While experimenting with output redirection and process substitution I stumbled upon the following command and its resulting output:

    me@elem:~$ echo foo > >(cat); echo bar
    me@elem:~$ foo

(Yes, that empty newline at the end is intentional.)

So bash echo's bar, prints my usual prompt, echo's foo, echo's a newline, and leaves my cursor there. If I hit enter again, it'll print my prompt on a new line and leave the cursor following it (as expected when someone hits enter on an empty command line).

I was expecting it to write foo to a file descriptor, cat reads it and echo's foo, the second echo echo's bar, and then back to the command prompt. But that's clearly not the case.

Could someone please explain what's going on?

  • I would like to suggest looking the answers on this: unix.stackexchange.com/questions/182800/… It explains the double redirection, and would explain why you are ending with different results. Both Muru, and Michael Hormers.
    – No Time
    Mar 18, 2015 at 0:21
  • For a question explicitly dealing with why the output of the process substitution appears after the prompt (and in some circumstances does not appear at all) in some versions of the Bourne Again shell, see unix.stackexchange.com/questions/471987 .
    – JdeBP
    Sep 28, 2018 at 8:21

2 Answers 2


You may see foo displayed before bar, after bar, or even after the prompt, depending on timing. Add a little delay to get consistent timing:

$ echo foo > >(sleep 1; cat); echo bar; sleep 2 

bar appears immediately, then foo after one second, then the next prompt after another second.

What's happening is that bash executes process substitutions in the background.

  1. The main bash process starts a subshell to execute sleep 1; cat, and sets up a pipe to it.
  2. The main bash process executes echo foo. Since this doesn't fill up the pipe's buffer, the echo command terminates without blocking.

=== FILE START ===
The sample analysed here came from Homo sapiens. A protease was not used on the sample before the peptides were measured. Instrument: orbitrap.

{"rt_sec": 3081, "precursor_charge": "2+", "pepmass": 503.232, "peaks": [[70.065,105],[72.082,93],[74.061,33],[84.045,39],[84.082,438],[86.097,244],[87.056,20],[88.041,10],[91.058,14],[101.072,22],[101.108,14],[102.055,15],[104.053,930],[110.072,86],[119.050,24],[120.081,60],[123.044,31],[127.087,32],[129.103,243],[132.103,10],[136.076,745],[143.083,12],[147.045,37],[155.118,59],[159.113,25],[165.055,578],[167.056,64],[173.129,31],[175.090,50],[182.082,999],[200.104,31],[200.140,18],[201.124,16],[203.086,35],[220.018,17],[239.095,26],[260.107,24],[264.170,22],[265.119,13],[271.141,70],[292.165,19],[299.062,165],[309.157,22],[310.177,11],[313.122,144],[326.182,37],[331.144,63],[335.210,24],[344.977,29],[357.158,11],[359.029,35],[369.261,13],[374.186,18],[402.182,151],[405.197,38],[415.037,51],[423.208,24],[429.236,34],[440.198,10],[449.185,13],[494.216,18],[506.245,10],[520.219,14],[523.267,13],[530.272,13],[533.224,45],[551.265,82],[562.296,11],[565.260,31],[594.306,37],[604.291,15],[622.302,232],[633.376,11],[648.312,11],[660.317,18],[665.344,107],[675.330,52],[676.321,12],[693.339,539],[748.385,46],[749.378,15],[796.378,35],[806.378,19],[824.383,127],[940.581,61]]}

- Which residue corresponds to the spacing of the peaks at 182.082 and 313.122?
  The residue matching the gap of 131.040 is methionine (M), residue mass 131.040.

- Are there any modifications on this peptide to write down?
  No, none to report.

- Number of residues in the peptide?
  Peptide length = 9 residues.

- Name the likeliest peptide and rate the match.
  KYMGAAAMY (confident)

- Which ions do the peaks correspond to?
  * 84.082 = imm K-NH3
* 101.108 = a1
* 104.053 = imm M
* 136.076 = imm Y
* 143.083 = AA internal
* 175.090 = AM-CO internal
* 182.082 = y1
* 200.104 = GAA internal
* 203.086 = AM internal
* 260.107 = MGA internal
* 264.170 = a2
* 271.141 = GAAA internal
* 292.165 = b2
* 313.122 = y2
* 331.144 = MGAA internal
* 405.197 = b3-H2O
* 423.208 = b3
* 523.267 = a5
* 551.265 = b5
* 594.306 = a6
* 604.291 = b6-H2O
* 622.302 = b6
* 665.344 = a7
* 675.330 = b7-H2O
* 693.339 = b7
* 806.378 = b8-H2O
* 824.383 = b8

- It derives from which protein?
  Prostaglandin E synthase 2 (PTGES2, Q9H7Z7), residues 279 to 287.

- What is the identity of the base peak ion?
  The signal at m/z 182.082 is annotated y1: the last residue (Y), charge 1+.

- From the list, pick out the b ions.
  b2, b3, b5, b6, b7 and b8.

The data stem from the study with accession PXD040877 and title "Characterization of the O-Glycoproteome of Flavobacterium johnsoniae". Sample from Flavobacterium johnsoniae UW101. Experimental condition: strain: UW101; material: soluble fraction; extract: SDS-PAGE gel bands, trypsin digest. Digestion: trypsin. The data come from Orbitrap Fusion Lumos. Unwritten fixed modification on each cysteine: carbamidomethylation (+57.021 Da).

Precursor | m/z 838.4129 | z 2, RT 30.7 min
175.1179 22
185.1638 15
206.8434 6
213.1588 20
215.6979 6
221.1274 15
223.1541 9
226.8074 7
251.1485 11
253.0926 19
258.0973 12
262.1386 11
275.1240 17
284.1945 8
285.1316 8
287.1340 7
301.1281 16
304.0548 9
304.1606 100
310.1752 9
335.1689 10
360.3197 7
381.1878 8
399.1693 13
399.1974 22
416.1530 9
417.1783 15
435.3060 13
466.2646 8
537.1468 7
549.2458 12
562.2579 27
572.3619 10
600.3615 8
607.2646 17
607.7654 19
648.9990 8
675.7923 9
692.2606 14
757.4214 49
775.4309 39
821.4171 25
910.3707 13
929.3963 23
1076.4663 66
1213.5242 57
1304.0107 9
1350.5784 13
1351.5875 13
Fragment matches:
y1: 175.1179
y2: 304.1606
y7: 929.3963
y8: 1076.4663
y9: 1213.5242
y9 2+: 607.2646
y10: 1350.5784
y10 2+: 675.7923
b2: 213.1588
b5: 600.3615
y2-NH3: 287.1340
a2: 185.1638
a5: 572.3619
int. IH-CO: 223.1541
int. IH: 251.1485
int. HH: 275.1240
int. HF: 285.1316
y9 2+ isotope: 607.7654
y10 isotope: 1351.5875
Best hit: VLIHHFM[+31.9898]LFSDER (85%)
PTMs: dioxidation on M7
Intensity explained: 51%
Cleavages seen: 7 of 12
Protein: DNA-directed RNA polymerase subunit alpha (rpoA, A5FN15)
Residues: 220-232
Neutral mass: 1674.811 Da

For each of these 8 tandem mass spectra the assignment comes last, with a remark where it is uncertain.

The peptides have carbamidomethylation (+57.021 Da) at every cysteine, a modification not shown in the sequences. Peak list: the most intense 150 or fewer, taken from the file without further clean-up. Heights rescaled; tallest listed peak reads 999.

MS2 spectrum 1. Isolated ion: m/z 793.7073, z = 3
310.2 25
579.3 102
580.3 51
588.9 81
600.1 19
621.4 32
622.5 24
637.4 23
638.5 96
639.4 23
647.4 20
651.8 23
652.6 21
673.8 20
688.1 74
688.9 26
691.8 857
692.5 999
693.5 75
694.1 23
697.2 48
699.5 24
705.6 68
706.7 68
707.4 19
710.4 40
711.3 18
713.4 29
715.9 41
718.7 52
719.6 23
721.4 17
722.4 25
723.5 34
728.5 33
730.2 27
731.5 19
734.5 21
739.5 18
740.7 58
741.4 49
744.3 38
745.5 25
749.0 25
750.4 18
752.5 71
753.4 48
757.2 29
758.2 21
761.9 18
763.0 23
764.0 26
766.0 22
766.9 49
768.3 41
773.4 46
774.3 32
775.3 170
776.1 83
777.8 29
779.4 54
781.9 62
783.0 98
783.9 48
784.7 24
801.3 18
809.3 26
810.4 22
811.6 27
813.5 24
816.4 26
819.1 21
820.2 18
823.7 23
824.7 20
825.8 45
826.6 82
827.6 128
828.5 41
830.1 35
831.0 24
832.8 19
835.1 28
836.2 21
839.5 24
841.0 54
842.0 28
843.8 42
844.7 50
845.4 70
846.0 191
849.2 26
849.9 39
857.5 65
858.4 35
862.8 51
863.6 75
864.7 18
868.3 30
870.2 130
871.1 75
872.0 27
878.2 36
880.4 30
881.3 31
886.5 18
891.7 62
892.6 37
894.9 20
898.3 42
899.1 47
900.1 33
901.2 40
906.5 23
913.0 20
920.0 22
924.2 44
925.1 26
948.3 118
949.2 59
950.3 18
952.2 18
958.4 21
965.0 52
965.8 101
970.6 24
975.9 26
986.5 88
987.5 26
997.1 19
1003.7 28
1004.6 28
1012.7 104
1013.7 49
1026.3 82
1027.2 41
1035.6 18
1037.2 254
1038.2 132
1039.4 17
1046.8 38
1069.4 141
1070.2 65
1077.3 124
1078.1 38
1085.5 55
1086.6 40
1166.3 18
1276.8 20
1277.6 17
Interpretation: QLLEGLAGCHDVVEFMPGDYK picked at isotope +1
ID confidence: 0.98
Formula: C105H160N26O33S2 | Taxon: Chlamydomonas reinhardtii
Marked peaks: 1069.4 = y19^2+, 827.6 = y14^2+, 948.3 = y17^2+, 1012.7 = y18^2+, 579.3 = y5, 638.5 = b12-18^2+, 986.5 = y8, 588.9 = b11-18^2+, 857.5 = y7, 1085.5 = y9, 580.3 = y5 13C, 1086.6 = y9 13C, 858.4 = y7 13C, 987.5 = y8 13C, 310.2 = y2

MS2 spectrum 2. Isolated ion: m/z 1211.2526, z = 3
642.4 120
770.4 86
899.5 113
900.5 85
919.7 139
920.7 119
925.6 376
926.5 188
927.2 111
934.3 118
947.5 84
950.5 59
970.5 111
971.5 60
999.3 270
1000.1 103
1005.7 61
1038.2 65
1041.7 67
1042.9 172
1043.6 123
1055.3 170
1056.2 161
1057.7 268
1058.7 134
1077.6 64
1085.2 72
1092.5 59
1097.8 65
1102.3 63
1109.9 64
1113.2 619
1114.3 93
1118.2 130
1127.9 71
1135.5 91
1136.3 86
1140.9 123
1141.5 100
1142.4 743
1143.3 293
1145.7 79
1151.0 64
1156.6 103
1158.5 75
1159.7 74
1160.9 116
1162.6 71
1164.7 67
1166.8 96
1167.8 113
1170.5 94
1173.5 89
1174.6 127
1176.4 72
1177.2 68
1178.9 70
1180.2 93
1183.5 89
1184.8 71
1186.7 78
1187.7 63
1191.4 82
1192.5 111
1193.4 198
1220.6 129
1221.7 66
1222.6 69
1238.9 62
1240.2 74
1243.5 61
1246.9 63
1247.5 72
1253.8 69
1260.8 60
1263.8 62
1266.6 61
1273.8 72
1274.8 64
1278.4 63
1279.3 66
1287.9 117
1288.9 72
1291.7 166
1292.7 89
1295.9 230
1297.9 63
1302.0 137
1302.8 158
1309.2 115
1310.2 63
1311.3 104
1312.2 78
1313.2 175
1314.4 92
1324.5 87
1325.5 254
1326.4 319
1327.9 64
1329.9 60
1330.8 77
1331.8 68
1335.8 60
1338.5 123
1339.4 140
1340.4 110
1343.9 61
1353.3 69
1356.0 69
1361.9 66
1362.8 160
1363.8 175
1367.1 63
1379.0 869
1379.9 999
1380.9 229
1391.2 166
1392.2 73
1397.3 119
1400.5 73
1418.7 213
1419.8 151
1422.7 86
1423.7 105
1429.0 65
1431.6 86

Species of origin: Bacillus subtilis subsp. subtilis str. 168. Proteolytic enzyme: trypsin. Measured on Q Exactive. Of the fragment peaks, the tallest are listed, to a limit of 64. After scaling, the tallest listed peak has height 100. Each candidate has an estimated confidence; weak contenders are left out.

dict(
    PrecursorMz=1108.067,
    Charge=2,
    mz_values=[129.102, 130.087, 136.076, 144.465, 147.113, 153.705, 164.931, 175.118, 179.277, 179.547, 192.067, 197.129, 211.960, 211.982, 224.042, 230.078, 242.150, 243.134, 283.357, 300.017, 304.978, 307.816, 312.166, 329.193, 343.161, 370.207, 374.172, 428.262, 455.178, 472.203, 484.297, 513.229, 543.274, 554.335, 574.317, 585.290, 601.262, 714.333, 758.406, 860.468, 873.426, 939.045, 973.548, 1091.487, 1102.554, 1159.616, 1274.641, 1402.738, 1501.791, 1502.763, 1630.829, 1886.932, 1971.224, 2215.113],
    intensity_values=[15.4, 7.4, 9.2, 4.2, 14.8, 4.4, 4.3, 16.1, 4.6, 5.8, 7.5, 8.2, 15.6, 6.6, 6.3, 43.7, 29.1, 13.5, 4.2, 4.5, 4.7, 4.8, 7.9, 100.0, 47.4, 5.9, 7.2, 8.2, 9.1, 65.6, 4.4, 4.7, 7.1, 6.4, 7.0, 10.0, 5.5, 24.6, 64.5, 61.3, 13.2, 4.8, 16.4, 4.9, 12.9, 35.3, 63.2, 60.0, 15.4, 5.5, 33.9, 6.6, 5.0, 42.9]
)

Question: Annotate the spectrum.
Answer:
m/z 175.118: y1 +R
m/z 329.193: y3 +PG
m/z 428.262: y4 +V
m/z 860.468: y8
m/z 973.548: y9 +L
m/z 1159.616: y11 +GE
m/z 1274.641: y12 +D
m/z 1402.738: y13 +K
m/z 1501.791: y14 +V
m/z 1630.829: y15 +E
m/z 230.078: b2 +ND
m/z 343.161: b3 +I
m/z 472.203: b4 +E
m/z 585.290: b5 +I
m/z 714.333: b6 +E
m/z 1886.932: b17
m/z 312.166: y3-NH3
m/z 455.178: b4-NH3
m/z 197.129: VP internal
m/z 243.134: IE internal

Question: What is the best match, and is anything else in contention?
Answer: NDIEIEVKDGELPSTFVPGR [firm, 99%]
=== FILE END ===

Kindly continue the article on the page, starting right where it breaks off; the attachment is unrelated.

3. The main bash process executes echo bar.
  4. The main bash process launches the command sleep 2.
  5. Meanwhile, the subshell is launching the command sleep 1.
  6. After about 1 second, sleep 1 returns in the subprocess. The subprocess proceeds to execute cat.
  7. cat copies its input to its output (which is displayed on the screen) and returns.
  8. The subshell has finished its job, it exits.
  9. After another second, sleep 2 returns. The main shell process finishes executing and you get to see the next prompt.

You don't need process substitution to get that effect. Try this:

( echo foo | cat & )

You'll get much the same result (without the bar; I'll leave that as an exercise) and for the same reason. In both cases, cat is started as a background task. In my line here, that's explicit. In the case of process substitution, it's also explicit -- it's a separate process attached to a name file descriptor -- but it's perhaps not as obvious.

The child process does not necessarily terminate before bash prints the next prompt. And since its output is buffered, it does not output anything until it terminates. At that point, bash has just printed $ on stderr, and now the background process exits after printing foo and a newline.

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